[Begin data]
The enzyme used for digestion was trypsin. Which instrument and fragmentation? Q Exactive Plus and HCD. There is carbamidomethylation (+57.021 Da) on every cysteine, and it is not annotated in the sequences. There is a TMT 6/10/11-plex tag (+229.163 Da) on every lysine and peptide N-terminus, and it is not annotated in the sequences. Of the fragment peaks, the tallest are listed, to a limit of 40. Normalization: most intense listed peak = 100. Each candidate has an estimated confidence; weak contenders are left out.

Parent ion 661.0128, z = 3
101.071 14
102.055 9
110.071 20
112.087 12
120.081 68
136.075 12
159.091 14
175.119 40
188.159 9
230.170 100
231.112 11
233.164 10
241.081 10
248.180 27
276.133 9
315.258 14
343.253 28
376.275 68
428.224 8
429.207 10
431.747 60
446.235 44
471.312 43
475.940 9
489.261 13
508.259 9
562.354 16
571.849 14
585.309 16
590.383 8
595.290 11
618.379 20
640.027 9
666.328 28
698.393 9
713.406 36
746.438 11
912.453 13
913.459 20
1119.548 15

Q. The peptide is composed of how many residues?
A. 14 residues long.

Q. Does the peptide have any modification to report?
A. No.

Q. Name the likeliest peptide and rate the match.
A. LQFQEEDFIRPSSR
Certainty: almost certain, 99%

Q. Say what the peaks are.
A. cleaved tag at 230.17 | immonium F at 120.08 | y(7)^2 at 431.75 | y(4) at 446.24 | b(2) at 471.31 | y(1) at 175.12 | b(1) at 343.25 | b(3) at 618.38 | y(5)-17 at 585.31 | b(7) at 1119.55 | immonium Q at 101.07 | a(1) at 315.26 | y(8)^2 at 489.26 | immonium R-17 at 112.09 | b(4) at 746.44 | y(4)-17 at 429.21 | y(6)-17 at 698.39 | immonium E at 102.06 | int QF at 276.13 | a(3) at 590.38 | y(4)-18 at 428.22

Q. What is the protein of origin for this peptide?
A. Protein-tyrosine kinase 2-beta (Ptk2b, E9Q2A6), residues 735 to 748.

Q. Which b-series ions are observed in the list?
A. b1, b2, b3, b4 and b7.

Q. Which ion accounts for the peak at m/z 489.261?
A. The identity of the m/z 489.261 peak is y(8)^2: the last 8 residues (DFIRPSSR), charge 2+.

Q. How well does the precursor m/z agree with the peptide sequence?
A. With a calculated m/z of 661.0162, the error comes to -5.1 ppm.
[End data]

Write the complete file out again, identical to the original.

The enzyme used for digestion was trypsin. Which instrument and fragmentation? Q Exactive Plus and HCD. There is carbamidomethylation (+57.021 Da) on every cysteine, and it is not annotated in the sequences. There is a TMT 6/10/11-plex tag (+229.163 Da) on every lysine and peptide N-terminus, and it is not annotated in the sequences. Of the fragment peaks, the tallest are listed, to a limit of 40. Normalization: most intense listed peak = 100. Each candidate has an estimated confidence; weak contenders are left out.

Parent ion 661.0128, z = 3
101.071 14
102.055 9
110.071 20
112.087 12
120.081 68
136.075 12
159.091 14
175.119 40
188.159 9
230.170 100
231.112 11
233.164 10
241.081 10
248.180 27
276.133 9
315.258 14
343.253 28
376.275 68
428.224 8
429.207 10
431.747 60
446.235 44
471.312 43
475.940 9
489.261 13
508.259 9
562.354 16
571.849 14
585.309 16
590.383 8
595.290 11
618.379 20
640.027 9
666.328 28
698.393 9
713.406 36
746.438 11
912.453 13
913.459 20
1119.548 15

Q. The peptide is composed of how many residues?
A. 14 residues long.

Q. Does the peptide have any modification to report?
A. No.

Q. Name the likeliest peptide and rate the match.
A. LQFQEEDFIRPSSR
Certainty: almost certain, 99%

Q. Say what the peaks are.
A. cleaved tag at 230.17 | immonium F at 120.08 | y(7)^2 at 431.75 | y(4) at 446.24 | b(2) at 471.31 | y(1) at 175.12 | b(1) at 343.25 | b(3) at 618.38 | y(5)-17 at 585.31 | b(7) at 1119.55 | immonium Q at 101.07 | a(1) at 315.26 | y(8)^2 at 489.26 | immonium R-17 at 112.09 | b(4) at 746.44 | y(4)-17 at 429.21 | y(6)-17 at 698.39 | immonium E at 102.06 | int QF at 276.13 | a(3) at 590.38 | y(4)-18 at 428.22

Q. What is the protein of origin for this peptide?
A. Protein-tyrosine kinase 2-beta (Ptk2b, E9Q2A6), residues 735 to 748.

Q. Which b-series ions are observed in the list?
A. b1, b2, b3, b4 and b7.

Q. Which ion accounts for the peak at m/z 489.261?
A. The identity of the m/z 489.261 peak is y(8)^2: the last 8 residues (DFIRPSSR), charge 2+.

Q. How well does the precursor m/z agree with the peptide sequence?
A. With a calculated m/z of 661.0162, the error comes to -5.1 ppm.